Timorese-Australian relations have historically been largely positive. Australia has provided a significant amount of economic and military support to Timor-Leste since its independence from Indonesia in 2002. The dispute over usage rights to the Greater Sunrise oil and gas field (“Sunrise”) in the Timor Sea, was the most prominent exception to this state of affairs. This dispute includes allegations of collusion between the Australian Government and resource companies, and the controversy surrounding Australian espionage aimed at Timorese internal negotiations.
Dispute processes have cost time and money that could have been better spent exploiting the field’s resources, creating jobs and generating revenue. These losses have been borne by both Australia and Timor-Leste, but disproportionately affect the latter, due to its inordinate dependence on oil. As a result, Timor-Leste finds itself with a declining sovereign oil fund and reduced access to the resources necessary to secure infrastructure development and food imports. This, in turn, affects the livelihood of Timorese citizens, who are deprived of the food security that income from a regional energy scheme could potentially foster.
The dispute over the Greater Sunrise oil and gas field arose over concerns regarding the shares that Australia and Timor-Leste would have of its resources. The issue is nuanced in that there were also disputes about several technical and legal issues relating to maritime border jurisdiction. The core argument of both states was centred on the definition of what constitutes their maritime borders; the answer to that question has only recently been established with the conclusion of a shared agreement.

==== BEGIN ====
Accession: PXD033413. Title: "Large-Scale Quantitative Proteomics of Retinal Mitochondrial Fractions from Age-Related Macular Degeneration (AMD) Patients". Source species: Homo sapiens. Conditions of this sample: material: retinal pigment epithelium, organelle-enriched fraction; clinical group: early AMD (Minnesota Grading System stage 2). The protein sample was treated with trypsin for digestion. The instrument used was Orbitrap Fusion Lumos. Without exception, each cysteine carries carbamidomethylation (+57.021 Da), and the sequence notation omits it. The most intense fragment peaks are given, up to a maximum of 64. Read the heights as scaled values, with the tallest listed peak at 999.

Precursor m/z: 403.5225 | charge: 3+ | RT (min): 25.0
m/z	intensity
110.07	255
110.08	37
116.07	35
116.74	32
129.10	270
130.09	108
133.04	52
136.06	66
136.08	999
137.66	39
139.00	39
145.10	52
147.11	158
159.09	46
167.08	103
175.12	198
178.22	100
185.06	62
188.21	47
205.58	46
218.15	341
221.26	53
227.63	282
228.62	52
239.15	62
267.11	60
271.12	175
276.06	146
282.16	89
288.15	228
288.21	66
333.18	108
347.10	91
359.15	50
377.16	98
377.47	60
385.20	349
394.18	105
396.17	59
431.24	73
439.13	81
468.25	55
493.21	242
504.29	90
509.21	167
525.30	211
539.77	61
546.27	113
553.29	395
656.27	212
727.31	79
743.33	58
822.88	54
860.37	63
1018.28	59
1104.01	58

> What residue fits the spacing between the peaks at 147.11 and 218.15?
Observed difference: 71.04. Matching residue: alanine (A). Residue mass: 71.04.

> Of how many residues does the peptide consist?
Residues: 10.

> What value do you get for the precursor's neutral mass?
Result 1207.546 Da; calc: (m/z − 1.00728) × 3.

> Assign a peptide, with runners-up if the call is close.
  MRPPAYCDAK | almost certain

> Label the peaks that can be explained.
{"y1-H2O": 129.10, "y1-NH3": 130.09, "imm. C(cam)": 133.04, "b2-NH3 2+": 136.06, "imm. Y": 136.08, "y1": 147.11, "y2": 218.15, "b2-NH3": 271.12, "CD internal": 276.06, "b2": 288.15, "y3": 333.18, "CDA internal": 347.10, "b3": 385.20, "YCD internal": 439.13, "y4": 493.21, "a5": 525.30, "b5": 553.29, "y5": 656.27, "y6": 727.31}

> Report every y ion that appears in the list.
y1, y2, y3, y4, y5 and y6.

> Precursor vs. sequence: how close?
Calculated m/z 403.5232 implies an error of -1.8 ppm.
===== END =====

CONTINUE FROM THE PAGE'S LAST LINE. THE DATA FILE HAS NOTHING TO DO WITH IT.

The fact that negotiations over the field have taken over 14 years to settle, has been to the detriment of both states. Timor-Leste has been affected significantly by this delay. While international boundary disputes of any kind are time-consuming by nature, both parties have an underlying understanding that lengthy proceedings in this instance are particularly deleterious to Timor-Leste, not least through its effect on food security.
Despite this understanding, Australian behaviour during the negotiation process was not conducive to a timely settlement. An example of this behaviour was the bugging of a cabinet room in Timor-Leste by Australian intelligence services; a room that hosted internal negotiation discussions. When Timorese authorities discovered this espionage in 2012, they promptly overturned the 2006 Treaty on Certain Maritime Arrangements in the Timor Sea, which outlined how revenue from Sunrise was to be divided between the two parties.
The matter was seemingly settled after an agreement was reached in March 2018, but Timorese authorities have since levelled further accusations against Australia. These claims allege collusion with mining companies to favour onshore processing in the Northern Territory. The current treaty establishes the agreed border between the countries and therefore their shares of the field’s wealth; it does not establish how, and in which country, resources from the field are to be processed. Validity of this accusation aside, negotiations over whether processing will occur in Darwin or Beaco, in South Timor, adds to an already expected delay of five to seven years until the field begins to be exploited (if that is ever achieved).